Statistical analysis

Statistical analyses were performed with SPSS (Version 17.0, Chicago, IL). The data are presented as the mean ± standard deviation (SD). Two-tailed p values less than 0.05 were considered statistically significant. The Wilcoxon matched-pairs test with Bonferroni corrections were used to compare the significance of the changes in the BCVA and the CMT between baseline and each time point.


Clinical features of study participants

Eighty-nine eyes from 76 southwestern Chinese patients with clinically significant DME underwent IVC injection in the present study. All participants completed at least 1 year of follow-up. Detailed clinical findings for the enrolled patients are presented in Table 1. The mean age of the patients comprising 46 men (52%) and 43 women (48%), was 59.6±8.50 years (range: 34 to 81 years). In total, 94% (84) of the patients had type 2 diabetes, and the mean duration of diabetes was 10.2±4.3 years. Of the 89 eyes examined, 16 had local photocoagulation for microaneurysms or no perfusion areas, or both, and 11 had panretinal photocoagulation (PRP) for longer than 12 months. Thirty-one patients underwent phacoemulsification cataracts and intraocular lens implantation.

Treatment of DME

Sixty eyes from 50 patients were initiated on conbercept treatment for DME throughout the entire 1-year assessment period. Twenty-nine IVC-treated eyes (from 26 patients) further received IVTA injections at month 6 due to persistent nonremission diabetic macular edema, after at least three consecutive monthly IVC injections. During the 12-month follow-up period, the mean number of conbercept injections in the IVC group (n=60) was 4.5±1.0, and the mean number of treatments in the IVC plus IVTA group (n=29) was 3.1±0.3. In the IVC group, two eyes (5%) received seven injections, six eyes (10%) received six injections, 22 eyes (36.7%) received five injections, 21 eyes (35%) received four injections, seven eyes (11.7%) received three injections, and two eyes (3.3%) received two injections, over the 12-month study period. In the IVC plus IVTA group, 26 eyes (90%) received three injections, and three eyes (10%) received four injections over the 6-month study period before IVTA treatment. A total of 29 eyes received one IVTA injection at month 6.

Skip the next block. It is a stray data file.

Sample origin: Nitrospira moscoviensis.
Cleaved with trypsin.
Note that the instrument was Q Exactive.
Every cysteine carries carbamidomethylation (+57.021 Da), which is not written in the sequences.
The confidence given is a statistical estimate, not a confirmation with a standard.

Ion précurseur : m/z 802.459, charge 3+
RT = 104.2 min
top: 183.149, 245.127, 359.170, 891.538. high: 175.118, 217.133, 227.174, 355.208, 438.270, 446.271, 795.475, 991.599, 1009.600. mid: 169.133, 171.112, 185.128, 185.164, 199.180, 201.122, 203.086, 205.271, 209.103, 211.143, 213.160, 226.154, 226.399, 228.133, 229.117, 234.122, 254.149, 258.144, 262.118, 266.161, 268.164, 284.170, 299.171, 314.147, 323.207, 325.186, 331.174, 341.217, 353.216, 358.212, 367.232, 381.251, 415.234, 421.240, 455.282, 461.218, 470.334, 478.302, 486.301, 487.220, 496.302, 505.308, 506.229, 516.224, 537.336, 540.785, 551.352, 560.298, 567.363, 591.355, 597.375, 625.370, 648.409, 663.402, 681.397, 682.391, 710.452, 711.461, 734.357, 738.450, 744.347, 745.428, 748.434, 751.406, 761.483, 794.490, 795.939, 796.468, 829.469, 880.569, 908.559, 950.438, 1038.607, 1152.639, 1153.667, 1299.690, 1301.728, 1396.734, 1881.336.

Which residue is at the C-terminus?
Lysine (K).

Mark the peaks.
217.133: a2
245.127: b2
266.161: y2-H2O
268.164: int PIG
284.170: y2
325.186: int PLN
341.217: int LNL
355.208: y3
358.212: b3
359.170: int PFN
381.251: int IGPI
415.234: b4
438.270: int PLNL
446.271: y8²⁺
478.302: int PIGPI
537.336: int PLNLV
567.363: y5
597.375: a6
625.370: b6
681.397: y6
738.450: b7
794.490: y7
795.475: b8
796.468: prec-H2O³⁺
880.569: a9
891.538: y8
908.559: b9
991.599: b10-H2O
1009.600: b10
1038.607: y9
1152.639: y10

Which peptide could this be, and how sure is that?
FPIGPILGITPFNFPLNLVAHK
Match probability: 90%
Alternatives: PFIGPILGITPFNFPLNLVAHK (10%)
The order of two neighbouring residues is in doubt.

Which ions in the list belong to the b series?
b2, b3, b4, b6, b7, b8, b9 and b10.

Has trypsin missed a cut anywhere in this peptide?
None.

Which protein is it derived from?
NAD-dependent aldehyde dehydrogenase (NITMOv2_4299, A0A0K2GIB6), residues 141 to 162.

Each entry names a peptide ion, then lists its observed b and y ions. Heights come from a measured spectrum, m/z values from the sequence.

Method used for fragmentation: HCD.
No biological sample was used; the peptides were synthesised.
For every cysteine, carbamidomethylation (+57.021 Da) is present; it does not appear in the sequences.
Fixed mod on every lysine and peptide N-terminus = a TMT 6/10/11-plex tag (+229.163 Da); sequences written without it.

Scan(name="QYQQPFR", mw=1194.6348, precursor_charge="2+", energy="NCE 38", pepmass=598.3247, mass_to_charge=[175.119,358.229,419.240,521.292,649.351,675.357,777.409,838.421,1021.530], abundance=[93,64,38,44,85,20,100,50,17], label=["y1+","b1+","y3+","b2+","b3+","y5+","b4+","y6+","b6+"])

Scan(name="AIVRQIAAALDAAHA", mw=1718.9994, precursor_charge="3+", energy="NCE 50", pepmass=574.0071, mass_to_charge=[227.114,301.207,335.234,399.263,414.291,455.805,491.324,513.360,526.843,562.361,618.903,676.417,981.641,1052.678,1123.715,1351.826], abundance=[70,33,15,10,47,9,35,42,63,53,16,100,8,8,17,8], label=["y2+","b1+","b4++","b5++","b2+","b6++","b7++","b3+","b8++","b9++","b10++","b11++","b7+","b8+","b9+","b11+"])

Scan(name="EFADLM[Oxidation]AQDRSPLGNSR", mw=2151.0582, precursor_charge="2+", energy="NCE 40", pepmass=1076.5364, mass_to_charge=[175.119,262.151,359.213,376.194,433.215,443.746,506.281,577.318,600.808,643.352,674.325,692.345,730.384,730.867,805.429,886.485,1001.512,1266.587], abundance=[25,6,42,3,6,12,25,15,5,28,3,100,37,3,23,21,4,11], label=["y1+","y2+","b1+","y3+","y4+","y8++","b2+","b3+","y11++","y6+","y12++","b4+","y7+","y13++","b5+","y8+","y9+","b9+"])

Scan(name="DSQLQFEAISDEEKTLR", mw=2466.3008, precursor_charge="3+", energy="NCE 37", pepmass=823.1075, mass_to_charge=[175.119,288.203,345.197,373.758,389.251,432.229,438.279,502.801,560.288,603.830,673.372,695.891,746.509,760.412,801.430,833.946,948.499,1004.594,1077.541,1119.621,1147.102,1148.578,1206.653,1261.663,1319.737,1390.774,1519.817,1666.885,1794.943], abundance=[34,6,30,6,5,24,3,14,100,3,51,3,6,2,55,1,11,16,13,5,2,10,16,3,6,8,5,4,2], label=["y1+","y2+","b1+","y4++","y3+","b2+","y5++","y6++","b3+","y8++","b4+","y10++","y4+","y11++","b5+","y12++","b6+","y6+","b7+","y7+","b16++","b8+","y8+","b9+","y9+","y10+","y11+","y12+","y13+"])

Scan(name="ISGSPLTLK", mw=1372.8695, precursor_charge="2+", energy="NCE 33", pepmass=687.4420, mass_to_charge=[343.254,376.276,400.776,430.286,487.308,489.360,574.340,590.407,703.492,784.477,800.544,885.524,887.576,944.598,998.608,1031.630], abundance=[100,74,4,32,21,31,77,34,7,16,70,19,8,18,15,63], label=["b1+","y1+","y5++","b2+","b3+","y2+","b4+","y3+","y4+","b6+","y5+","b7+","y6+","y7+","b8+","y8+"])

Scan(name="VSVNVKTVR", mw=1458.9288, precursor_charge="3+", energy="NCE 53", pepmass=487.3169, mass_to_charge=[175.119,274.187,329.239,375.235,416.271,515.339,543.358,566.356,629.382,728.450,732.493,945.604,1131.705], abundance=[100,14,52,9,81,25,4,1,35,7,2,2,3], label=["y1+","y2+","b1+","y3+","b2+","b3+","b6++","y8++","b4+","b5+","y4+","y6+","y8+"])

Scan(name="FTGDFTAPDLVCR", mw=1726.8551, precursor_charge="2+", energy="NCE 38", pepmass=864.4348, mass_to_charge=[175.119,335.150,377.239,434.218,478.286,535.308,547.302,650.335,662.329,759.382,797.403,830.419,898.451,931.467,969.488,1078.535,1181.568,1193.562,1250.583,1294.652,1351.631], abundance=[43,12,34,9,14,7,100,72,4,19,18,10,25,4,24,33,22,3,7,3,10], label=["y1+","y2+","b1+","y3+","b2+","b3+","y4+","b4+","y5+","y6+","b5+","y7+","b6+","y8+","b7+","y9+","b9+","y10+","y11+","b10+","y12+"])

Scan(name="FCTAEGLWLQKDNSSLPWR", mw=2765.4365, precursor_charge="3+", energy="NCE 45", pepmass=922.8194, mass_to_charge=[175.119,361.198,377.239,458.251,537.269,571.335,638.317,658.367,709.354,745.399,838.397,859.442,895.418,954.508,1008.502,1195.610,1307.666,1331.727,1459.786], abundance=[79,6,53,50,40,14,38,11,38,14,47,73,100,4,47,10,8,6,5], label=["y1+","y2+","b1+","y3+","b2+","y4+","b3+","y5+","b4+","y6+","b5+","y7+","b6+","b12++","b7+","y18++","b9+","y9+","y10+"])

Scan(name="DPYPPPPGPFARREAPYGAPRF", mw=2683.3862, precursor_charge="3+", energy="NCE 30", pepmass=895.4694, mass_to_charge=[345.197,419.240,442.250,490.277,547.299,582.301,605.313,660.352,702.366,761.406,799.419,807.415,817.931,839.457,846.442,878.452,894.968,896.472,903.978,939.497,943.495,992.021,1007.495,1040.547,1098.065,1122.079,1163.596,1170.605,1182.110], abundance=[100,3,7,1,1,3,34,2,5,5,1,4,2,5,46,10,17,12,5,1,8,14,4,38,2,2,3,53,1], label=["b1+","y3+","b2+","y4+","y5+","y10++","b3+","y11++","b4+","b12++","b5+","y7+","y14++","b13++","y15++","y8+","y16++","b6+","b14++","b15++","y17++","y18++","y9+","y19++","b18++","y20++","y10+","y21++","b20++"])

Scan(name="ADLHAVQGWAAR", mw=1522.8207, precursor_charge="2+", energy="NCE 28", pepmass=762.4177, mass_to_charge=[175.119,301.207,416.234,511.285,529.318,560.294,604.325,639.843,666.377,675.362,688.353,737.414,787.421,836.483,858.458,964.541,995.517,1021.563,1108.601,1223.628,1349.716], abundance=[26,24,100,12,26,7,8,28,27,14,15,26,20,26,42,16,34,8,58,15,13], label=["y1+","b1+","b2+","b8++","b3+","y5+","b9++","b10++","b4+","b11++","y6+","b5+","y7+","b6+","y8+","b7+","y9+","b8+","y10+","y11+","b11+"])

BCVA outcomes

The average levels of BCVA before and after the injections are presented in Figure 1 and Table 2. The mean BCVA for all participants at baseline was 0.74±0.27. There was an early and strong response of patients with DME to this anti-VEGF drug. The greater efficacy of conbercept started to become apparent as early as 4 weeks after the initiation of treatment. The BCVA was statistically significantly improved (p<0.001) at 1 month (0.69±0.24) after the first IVC injection compared with that at baseline. This improvement continued up to month 3 (0.65±0.24), and started to decrease at month 6 (0.68±0.26). Notably, 32.6% (29) of IVC-treated eyes were not sensitive to conbercept treatments within half a year. Starting at the 6-month visit, an IVTA injection was considered for persistent diabetic macular edema with no improvement, after at least three consecutive monthly IVC injections. As shown in Figure 1, this group showed great improvement (p<0.001) in the mean visual acuity by 9 months (0.65±0.24), after receiving IVTA treatments for 3 months, but moderately worse at 12 months (0.66±0.25). In the IVC group (60 eyes), the BCVA was gradually increased at 9 months (0.60±0.26), but not statistically significantly better at 12 months (0.62±0.26) after IVC treatment was reinitiated at the 6-month visit (0.62±0.27).